Thursday, June 30, 2016

Mommy at the Mikvah

The first time I went to the mikvah it was before my wedding. I am a Reform Jew and mikvah was not really on my radar until preparing for my wedding as a rabbinical student (with a newfound awareness of all kinds of rituals). With my mother and other important women in my life blessing me, I immersed in a beautiful mikvah in Pittsburgh and never imagined I would do so again. Years later, I considered immersing as part of my pregnancy journey but hesitated because there was no mikvah in Atlanta where I felt I could go anonymously and comfortably as a rabbi in the community.

In November 2015, we opened MACoM: Metro Atlanta Community Mikvah, a mikvah designed to be welcoming and inclusive of our diverse Jewish community.  I am on the board, a committee or two, and the clergy advisory group, so I knew most of the inner workings of this mikvah. However while I thought I might want to use it occasionally, I never thought about becoming a regular user: until I finally went and discovered this was the ritual I did not know I needed.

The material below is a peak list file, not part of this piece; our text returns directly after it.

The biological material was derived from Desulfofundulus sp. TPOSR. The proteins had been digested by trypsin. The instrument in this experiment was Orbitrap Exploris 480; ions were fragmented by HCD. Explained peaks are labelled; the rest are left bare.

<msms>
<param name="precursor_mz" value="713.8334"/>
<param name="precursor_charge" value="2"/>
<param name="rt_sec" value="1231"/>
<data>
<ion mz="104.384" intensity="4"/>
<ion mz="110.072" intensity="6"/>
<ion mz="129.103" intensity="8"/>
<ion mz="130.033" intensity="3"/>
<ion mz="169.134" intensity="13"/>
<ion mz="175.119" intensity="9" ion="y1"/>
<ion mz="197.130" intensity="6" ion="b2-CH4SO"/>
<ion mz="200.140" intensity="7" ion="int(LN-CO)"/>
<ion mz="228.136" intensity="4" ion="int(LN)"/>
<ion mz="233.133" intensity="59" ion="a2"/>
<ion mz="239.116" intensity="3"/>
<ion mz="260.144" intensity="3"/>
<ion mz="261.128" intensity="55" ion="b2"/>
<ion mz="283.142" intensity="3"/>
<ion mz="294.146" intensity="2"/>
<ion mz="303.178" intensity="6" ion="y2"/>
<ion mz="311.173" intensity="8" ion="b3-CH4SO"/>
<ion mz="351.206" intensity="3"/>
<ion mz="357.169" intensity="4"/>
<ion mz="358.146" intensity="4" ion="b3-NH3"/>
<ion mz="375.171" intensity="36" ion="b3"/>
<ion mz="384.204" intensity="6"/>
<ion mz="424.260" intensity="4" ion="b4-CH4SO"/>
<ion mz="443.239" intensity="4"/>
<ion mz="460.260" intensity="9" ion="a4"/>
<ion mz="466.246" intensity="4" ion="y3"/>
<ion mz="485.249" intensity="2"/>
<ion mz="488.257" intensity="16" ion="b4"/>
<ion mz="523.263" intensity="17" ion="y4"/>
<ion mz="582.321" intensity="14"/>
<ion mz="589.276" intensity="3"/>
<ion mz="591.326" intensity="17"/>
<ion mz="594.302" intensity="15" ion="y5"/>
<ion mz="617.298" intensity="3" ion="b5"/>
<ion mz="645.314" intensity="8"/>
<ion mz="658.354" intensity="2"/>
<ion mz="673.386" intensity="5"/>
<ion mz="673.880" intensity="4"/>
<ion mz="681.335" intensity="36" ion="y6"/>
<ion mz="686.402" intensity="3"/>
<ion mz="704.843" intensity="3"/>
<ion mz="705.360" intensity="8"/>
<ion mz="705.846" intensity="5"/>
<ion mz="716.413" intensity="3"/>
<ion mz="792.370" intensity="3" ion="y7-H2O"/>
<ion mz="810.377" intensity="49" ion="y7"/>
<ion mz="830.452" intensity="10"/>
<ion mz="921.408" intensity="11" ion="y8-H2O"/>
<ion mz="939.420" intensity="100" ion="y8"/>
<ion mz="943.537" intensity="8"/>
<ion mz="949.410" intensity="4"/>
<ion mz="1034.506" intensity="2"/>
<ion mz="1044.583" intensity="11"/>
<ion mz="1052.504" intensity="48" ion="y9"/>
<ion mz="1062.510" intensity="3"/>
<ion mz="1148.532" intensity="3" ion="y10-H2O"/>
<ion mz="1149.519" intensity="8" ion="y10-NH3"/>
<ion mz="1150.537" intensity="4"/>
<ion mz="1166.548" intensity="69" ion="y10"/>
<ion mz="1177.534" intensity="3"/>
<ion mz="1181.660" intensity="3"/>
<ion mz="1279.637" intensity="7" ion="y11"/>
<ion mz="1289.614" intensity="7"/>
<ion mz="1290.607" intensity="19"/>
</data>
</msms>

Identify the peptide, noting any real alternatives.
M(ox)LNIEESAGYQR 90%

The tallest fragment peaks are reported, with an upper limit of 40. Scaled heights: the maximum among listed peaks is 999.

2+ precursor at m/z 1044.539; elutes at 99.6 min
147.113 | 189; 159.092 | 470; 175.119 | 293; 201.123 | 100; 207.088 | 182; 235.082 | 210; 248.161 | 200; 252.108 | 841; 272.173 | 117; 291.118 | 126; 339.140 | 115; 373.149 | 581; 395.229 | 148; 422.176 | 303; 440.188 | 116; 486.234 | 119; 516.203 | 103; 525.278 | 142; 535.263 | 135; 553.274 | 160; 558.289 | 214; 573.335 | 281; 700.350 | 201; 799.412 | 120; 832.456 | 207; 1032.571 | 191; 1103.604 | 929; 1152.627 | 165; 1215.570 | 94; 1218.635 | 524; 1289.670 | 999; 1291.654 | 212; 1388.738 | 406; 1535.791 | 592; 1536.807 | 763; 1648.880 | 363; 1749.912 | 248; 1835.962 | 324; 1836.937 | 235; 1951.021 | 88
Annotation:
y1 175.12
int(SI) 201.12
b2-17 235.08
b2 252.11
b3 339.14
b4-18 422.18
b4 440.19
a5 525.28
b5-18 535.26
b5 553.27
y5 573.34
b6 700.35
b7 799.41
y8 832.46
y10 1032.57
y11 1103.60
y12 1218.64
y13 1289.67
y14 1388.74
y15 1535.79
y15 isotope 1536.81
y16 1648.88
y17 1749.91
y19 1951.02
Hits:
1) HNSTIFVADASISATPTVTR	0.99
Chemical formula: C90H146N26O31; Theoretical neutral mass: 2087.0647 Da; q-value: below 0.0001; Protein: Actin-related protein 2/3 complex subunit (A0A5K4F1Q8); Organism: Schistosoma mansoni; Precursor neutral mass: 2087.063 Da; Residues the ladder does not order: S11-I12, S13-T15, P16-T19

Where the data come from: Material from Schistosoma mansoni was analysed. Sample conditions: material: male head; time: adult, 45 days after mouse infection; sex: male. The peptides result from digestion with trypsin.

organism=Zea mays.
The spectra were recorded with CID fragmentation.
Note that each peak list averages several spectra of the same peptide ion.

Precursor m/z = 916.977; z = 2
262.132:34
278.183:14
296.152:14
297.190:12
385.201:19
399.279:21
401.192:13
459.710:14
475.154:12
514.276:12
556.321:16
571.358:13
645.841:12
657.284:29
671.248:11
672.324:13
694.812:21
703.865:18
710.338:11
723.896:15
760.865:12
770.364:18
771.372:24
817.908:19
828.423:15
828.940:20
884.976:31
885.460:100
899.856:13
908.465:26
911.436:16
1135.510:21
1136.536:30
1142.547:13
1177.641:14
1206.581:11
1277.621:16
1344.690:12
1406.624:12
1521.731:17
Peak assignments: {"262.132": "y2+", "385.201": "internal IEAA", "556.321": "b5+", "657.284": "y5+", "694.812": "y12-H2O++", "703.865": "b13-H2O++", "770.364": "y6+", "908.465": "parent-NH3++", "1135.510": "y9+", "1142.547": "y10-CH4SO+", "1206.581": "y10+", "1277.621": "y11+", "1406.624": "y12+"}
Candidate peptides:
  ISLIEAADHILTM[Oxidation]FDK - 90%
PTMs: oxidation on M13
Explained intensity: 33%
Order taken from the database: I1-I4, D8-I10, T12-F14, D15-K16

I would ask my fellow parents, particularly of young children, this question: When is the last time you heard silence? Our lives are constant refrains of "Mommy" and "Daddy," phone calls, bedtime stories, questions, requests. Even the night isn't silent with the white noise of the baby monitor.

When I went into the mikvah, it was silent. There were no requests, no questions, no calls...just silence. It was disturbing for one moment and then completely soothing. As I went under the water, time slowed down and everything paused.

As parents, there is the feeling that the days are long but the weeks, months, and years are short. We have milestone transitions such as the start of a new school year or a birthday. The day-to-day rushes past with the sweet moments that seem memorable until they are replaced by the next.

Mikvah offers parents--both men and women--an opportunity to pause. Much like the havdalah ceremony at the end of Shabbat, we draw out the time into a meaningful ritual transition. The preparations for the mikvah slow us down, the immersion in a quiet pool invites us to be still with our thoughts. We can make the mikvah experience an opportunity to think about the past month and intentionally go into the next one, reflecting on our many roles, joys, and challenges in the frame of Jewish ritual. Whether going monthly or in another increment of time, we can take a deep breath and emerge renewed, ready to enter back into the noise and see what comes next.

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